Gas Prices Put More Scooters and Motorcycles on the Roads
When gas is pushing four dollars a gallon, the idea of a vehicle that can get up to 75 miles per gallon is highly attractive. As a result, we are seeing a renewed interest in both motorcycles and scooters, and a large spike in sales of these vehicles.
Jonathan Welsh, a writer for The Wall Street Journal, presents the numbers:
Motorcycle sales rose 7.2 percent in the first quarter of 2011, compared with the same period a year earlier, says [Tim] Bush [CEO of the Motorcycle Industry Council].
[…] Sales of dual-purpose motorcycles, which are designed for highway and off-road use rose almost 25%. The group attributed the rise in dual purpose sales in part to the segment’s overall fuel efficiency.
It’s not just new riders that we are seeing on the roads, many out there also seem to be refurbishing their older bikes and hitting the road as well. Chris Woodyard, a writer for USA Today, takes note:
There’s even evidence that older scooters that might have found a lonely place in the garage are coming back to life: scooter tire sales jumped 48.6%.
‘There are still a lot of great used bikes putting on the miles,’ Buch said. ‘We see Americans leaving their cars at home more.’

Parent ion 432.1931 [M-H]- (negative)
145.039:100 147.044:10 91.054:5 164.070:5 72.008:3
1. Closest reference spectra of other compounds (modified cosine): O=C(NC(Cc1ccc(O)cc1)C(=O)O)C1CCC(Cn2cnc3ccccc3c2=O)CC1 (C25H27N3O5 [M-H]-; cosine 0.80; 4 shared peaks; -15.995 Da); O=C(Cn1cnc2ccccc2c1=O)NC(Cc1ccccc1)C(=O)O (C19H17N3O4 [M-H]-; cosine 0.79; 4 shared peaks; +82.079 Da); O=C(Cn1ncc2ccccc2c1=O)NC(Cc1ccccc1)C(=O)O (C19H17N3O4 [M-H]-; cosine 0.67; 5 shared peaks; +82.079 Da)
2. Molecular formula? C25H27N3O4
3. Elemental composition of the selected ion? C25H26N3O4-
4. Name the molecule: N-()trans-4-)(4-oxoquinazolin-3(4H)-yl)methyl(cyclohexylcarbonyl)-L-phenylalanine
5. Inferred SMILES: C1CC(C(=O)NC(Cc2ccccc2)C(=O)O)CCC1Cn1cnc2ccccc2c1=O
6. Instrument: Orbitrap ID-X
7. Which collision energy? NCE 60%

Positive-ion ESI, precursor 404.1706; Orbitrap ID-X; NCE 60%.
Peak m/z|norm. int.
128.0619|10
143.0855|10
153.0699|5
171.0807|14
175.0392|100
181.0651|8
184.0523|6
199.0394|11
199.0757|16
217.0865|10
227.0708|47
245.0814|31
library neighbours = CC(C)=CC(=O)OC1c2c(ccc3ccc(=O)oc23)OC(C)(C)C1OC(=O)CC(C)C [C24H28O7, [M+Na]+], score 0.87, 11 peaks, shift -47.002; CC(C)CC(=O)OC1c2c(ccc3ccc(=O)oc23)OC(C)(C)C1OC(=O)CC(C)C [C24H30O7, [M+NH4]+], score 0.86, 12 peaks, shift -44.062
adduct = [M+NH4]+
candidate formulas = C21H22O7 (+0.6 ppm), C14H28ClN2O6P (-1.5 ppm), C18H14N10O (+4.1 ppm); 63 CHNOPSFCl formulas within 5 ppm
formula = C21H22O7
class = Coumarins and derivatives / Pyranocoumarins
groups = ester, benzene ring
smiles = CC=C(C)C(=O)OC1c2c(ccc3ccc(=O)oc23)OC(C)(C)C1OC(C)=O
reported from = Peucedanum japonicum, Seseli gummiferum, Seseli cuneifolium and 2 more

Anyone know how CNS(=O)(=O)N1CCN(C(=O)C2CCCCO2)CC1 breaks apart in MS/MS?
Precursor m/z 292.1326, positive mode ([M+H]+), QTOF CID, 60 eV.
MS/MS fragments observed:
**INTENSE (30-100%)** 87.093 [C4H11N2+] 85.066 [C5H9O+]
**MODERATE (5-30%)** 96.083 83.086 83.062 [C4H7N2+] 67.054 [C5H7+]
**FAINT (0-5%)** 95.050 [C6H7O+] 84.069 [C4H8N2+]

According to the National Highway Traffic Safety Administration, motorcycle accidents are on the rise nationally and a fatal crash on a motorcycle is 35 times more likely than a fatal accident in a car.
Safety officials stress that there are some things riders can do to protect themselves, including common sense advice such as wearing a helmet and never riding drunk.
Common sense and proper training are vital. But unfortunately, there is no cure all, especially when you consider that the majority of the motorcycle accidents that happen involve driver error on the part of the other vehicle. As accident attorney Dan Rosen points out in a previous article:
A major study conducted by the University of Southern California (USC) found that approximately 3/4 of motorcycle accidents involved a collision with another vehicle, usually a passenger automobile. It was also found that in 2/3 of these accidents, the driver of the other vehicle was at fault, rather than the biker. Drivers often fail to detect and recognize motorcycles in traffic. And that’s the dominant cause of motorcycle accidents.
With more and more riders getting on the roads we hope that driver awareness of motorcycles on the road improves.